December 2, 2013

Aid station volunteering: all the fun of racing without needing to vomit

Do y'all remember Ruben Studdard? You know, the American Idol contestant, possibly winner (I can't remember and am too lazy to Google it), who's from Alabama plus was recently on Biggest Loser. Well, he started a half marathon here in Magic City (nickname for Birmingham) that just finished its third year. 

I really like that this race tours a historic part of Birmingham that is usually left out by other races because it's too "rough." I'm sure somebody reading this can point out how this area statistically has more crime, but when I first moved here, I used to run this route safely all the time with my brother. Now that I've moved on to running trails and the Saturday morning long run with the Birmingham Track Club, I don't see this side of town as much, and I miss it. It's a cool area with sites like Birmingham Southern College, Legion Field, and Rickwood Field, and the people were always friendly to us. 

The bad part to me is that there aren't as many built-in water stops in the area (like playgrounds with public restrooms), so it makes doing long runs there difficult unless you plant water stops in advance. 

But on race day, the runners don't have to worry about water because this truck dude had a bed full of jugs for the water stops, one at which I was volunteering. 

I've volunteered for some trail race aid stations, but somehow, I've never signed up to work a road race before now. There is definitely a different water strategy at road races, and it was fun trying to figure out how to accommodate a) the really speedy runners who grab cups on the go and b) the giant throng of runners that you have being the first water stop of a race. We were at mile 2, so probably they didn't have as much of a problem with the giant runner cloud as things spread out along the course. 

Our aid station was organized by Resolute Running (my coach's team!), so I knew most of the folks volunteering. But we had some extra helpers too. 

The best extra helper was the tiny baby zipped into my brother's jacket. She brought the panache. 

The best parts of our water stop:

A dancing Santa Claus.

Kids to hold signs like this. These signs lose some of their power when adults are holding them. 

Mega wigs. Oh, and yes, that's me in the background rocking the baby tee over the puffy jacket (the temps were in the 10s, or at least that's how it felt), Spice Girl platforms, and a side ponytail. The official theme of the water stop: being awesome.

Diane, my gym buddy who is married to the dancing Santa, didn't leave me hanging on the side ponytail. It's actually more comfortable to have a side ponytail than I thought it would be, and it works better if you are trying to do sit-ups or shavasana, both of which I was not doing at the water stop. I'm going to start the Bring Back the Side Ponytail campaign. Except I think the hipsters are already on that. 

One thing that worked for handing out water: holding your hand out flat, palm up, so that runners can just quickly grab the cup off the top of your hand.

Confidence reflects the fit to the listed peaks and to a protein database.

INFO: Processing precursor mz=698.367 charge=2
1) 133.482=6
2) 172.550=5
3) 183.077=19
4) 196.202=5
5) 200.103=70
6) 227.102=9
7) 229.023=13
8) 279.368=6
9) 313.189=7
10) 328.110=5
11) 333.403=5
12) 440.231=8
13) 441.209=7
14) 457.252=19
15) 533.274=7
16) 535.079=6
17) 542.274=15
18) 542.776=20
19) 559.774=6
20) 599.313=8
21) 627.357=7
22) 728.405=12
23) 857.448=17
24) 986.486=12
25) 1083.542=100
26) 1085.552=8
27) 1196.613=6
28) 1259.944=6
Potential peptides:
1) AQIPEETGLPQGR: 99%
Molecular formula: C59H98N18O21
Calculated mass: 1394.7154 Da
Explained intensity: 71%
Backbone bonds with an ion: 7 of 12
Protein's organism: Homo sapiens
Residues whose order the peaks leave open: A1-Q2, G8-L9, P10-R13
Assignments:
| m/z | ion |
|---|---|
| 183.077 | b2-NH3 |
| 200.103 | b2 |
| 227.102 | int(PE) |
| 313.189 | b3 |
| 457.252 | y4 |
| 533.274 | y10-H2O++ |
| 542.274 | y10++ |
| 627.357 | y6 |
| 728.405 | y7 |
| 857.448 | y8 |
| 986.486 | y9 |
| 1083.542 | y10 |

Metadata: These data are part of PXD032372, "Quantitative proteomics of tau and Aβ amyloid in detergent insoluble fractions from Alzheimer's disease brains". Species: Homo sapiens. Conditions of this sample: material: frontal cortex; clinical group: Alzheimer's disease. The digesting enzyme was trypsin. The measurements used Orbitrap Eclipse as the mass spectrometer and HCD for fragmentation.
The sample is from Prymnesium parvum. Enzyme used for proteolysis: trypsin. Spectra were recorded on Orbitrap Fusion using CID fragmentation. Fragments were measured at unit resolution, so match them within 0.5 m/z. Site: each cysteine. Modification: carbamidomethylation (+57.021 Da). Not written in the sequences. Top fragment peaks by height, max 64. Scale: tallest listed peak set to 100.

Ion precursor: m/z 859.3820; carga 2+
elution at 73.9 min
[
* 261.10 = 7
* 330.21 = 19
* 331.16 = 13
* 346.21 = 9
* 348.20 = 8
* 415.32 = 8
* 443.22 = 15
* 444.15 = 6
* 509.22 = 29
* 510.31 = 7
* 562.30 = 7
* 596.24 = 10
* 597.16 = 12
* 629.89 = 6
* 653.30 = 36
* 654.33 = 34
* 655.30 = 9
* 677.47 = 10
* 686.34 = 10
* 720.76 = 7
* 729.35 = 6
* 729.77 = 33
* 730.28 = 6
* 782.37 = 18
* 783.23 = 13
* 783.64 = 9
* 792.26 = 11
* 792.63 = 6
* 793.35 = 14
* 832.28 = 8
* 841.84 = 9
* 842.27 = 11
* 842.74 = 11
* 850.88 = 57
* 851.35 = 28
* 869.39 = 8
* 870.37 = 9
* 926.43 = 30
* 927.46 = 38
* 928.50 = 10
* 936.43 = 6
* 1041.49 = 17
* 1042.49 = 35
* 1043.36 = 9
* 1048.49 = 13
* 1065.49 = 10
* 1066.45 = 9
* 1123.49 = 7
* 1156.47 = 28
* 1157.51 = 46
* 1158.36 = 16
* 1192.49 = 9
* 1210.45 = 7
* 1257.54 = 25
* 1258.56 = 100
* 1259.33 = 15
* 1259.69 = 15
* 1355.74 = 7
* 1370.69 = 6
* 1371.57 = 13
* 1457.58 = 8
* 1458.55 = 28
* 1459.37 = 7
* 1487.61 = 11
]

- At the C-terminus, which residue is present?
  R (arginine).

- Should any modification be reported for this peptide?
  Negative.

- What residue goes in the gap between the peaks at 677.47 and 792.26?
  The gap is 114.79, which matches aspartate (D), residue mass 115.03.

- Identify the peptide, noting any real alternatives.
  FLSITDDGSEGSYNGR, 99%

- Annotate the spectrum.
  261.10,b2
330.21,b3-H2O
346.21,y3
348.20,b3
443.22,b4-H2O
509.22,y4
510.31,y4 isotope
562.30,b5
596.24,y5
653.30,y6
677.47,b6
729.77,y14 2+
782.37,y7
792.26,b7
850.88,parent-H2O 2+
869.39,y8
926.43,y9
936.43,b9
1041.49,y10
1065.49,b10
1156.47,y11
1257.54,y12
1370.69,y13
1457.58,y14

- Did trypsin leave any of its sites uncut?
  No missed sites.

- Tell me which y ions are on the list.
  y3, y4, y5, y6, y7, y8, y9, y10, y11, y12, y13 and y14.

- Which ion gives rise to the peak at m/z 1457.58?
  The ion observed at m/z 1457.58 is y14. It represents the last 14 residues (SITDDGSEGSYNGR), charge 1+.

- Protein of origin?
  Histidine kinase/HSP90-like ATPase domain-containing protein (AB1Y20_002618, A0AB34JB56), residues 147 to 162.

One thing that didn't work: getting so into your own dance moves that you accidentally dance too far away from the table to get replacement cups quickly.

Do not even try to beat us in a dance battle!

Because we were the first water stop, we finished the job in less than an hour after the race start and still had time to go back and cheer on runners. So I would highly recommend working aid station numero uno at any race. Also, if in general you love the energy of races but sometimes don't want to run until you feel like vomiting, water stop volunteering is the perfect fit for you. All of the excitement of racing, but you don't feel like dung afterwards.

This was a far cry from sitting in the woods for hours at a trail race station where you will maybe see five runners simultaneously. We were bombarded by hundreds of runners for a 20-minute frenzied stretch, with a trickle of runners before and after the madness. At trail races, runners usually stop at aid stations, at least to grab a quick drink. No one is standing there handing you a cup as you fly by, usually. Typically you only run through a trail aid station if you have already packed all of your own supplies (e.g. you are Joel Maxwell, local friend who packed like he was trekking west at our last 50K).

At a road race, I try and run through all the aid stations, and it can get messy. At Savannah, I knocked about five GUs off of a table trying to grab one at race speed.

Do you run through aid stations at races? 

Describe your dream aid station. Mine has hip hop music (preferably Snoop Dogg) blasting, homemade almond butter energy balls (no, I've never seen these at a race, but it is my dream), Steaz energy drinks, and some people dance battling.

If you could pick one person to go head to head with in a dance battle, who would it be? My pick would be Justin Timberlake, all the way. He's got skills.

Side note: first day officially back to running after Thanksgiving, and my legs felt like bricks! Seven miles on the schedule tomorrow.